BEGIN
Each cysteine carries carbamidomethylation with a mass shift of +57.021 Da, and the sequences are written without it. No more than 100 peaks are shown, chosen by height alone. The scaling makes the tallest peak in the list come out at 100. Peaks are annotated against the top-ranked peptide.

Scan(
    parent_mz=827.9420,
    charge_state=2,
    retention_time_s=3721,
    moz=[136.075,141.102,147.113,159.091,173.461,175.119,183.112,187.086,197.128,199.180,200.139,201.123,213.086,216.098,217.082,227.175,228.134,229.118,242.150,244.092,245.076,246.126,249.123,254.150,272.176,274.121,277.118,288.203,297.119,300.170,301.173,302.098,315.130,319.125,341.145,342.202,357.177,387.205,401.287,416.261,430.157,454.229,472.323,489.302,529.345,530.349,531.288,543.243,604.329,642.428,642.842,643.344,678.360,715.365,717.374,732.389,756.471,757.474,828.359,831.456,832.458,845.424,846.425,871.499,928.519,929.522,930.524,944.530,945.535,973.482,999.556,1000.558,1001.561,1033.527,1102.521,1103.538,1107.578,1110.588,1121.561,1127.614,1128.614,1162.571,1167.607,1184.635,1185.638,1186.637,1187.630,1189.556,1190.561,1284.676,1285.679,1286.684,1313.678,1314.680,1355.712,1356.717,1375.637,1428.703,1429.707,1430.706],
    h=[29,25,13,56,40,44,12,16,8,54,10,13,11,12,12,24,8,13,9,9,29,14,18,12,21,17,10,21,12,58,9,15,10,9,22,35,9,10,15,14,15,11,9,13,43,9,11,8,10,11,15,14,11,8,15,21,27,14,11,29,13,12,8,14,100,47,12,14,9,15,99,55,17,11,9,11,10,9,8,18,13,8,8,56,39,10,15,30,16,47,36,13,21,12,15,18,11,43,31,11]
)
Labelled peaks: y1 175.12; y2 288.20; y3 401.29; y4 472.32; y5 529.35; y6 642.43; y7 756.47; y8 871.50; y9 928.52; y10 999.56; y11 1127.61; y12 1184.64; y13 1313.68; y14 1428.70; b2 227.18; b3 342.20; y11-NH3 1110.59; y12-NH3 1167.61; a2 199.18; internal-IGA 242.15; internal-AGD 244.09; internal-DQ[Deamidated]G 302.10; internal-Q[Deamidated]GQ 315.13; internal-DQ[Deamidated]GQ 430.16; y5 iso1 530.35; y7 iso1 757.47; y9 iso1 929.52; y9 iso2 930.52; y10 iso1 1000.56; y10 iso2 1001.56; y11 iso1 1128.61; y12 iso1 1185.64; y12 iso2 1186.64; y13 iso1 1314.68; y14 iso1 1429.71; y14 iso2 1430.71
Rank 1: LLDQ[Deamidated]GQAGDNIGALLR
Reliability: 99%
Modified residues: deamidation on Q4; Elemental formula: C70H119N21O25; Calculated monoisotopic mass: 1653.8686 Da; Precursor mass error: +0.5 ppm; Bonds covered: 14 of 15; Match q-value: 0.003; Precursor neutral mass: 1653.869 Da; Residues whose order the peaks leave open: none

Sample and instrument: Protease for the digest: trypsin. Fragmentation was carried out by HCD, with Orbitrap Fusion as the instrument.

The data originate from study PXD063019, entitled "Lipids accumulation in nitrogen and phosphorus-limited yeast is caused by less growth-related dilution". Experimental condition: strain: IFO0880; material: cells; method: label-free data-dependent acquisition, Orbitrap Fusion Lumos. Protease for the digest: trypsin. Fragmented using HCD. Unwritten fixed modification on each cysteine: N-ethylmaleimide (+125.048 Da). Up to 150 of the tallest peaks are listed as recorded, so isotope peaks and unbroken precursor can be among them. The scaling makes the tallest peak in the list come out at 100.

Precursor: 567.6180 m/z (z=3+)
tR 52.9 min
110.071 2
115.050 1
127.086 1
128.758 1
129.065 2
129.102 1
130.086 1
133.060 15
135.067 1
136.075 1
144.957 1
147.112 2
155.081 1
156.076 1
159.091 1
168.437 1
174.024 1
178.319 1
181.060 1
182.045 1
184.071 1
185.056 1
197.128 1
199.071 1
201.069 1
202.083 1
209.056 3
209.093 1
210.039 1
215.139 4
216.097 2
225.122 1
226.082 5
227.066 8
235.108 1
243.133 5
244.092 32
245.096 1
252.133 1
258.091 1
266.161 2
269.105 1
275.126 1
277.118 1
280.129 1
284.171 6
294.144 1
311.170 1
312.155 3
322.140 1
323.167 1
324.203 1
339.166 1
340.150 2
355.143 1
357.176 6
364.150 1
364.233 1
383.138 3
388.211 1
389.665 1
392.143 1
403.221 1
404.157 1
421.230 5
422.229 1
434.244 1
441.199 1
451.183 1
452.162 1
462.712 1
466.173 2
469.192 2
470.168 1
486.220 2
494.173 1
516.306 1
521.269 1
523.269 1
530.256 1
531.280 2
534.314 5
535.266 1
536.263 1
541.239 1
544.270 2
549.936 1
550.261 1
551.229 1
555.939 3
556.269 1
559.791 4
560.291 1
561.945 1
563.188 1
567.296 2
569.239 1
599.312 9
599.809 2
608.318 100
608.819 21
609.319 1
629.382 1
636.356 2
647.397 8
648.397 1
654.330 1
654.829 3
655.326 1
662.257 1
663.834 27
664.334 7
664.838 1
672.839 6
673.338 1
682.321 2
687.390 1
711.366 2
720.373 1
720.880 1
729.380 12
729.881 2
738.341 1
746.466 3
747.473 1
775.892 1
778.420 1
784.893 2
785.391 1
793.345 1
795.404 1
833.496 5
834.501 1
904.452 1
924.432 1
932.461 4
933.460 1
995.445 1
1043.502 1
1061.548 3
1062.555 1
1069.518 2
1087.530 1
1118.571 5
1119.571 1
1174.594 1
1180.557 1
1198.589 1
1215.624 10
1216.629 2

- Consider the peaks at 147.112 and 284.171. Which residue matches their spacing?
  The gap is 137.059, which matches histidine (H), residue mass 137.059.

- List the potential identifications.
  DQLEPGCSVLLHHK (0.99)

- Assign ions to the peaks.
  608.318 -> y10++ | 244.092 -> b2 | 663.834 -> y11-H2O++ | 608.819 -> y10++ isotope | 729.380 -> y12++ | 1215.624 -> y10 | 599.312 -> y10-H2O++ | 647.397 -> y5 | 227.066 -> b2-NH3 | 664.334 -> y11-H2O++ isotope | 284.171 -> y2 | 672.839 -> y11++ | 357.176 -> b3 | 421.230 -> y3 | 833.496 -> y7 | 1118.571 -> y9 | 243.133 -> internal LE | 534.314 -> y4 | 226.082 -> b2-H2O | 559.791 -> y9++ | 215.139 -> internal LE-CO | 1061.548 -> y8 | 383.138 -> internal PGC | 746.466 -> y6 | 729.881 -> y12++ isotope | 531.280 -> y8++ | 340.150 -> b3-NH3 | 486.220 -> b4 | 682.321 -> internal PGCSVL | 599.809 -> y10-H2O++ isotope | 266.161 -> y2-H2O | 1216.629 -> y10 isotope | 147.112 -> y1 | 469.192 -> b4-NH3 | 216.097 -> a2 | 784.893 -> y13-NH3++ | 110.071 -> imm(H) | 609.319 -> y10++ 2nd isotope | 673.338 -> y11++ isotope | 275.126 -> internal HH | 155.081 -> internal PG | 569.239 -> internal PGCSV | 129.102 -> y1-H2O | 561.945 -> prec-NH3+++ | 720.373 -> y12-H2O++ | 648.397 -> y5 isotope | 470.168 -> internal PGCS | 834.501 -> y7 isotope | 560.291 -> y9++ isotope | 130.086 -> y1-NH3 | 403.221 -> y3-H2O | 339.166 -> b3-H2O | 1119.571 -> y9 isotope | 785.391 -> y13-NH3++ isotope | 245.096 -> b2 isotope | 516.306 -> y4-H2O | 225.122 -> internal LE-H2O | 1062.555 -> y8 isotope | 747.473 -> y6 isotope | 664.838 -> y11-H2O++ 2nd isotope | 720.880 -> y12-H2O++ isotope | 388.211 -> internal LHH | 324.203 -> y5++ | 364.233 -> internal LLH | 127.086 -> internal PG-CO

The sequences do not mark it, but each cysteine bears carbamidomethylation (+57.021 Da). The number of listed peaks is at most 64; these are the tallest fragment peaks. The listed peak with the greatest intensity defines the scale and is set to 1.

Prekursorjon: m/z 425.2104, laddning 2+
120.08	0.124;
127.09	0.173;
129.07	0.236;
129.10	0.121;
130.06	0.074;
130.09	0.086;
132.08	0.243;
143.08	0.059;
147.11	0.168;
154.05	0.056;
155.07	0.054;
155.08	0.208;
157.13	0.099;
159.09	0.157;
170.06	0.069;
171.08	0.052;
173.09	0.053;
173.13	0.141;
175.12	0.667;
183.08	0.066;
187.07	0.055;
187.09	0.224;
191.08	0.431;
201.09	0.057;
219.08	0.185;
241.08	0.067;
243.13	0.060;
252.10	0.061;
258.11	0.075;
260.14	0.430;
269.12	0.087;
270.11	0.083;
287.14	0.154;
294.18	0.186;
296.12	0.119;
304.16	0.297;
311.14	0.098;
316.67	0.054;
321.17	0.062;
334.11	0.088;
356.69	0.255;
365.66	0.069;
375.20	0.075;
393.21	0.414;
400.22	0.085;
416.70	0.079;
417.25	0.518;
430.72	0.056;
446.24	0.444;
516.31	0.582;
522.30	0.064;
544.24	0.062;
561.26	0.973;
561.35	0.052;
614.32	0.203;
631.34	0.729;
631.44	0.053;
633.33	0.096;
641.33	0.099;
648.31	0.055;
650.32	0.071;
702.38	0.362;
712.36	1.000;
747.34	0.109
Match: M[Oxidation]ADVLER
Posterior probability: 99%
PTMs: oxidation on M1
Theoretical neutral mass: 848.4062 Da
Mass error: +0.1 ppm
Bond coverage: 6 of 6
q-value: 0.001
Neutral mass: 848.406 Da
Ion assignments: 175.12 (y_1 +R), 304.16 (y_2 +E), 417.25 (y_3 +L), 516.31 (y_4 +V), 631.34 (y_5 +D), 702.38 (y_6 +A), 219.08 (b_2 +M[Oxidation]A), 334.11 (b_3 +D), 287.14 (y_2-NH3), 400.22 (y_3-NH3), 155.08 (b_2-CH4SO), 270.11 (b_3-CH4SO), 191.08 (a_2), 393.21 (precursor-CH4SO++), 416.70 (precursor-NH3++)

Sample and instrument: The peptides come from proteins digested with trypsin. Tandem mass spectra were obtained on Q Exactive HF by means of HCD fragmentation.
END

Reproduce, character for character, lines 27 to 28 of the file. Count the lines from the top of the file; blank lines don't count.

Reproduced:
144.957 1
147.112 2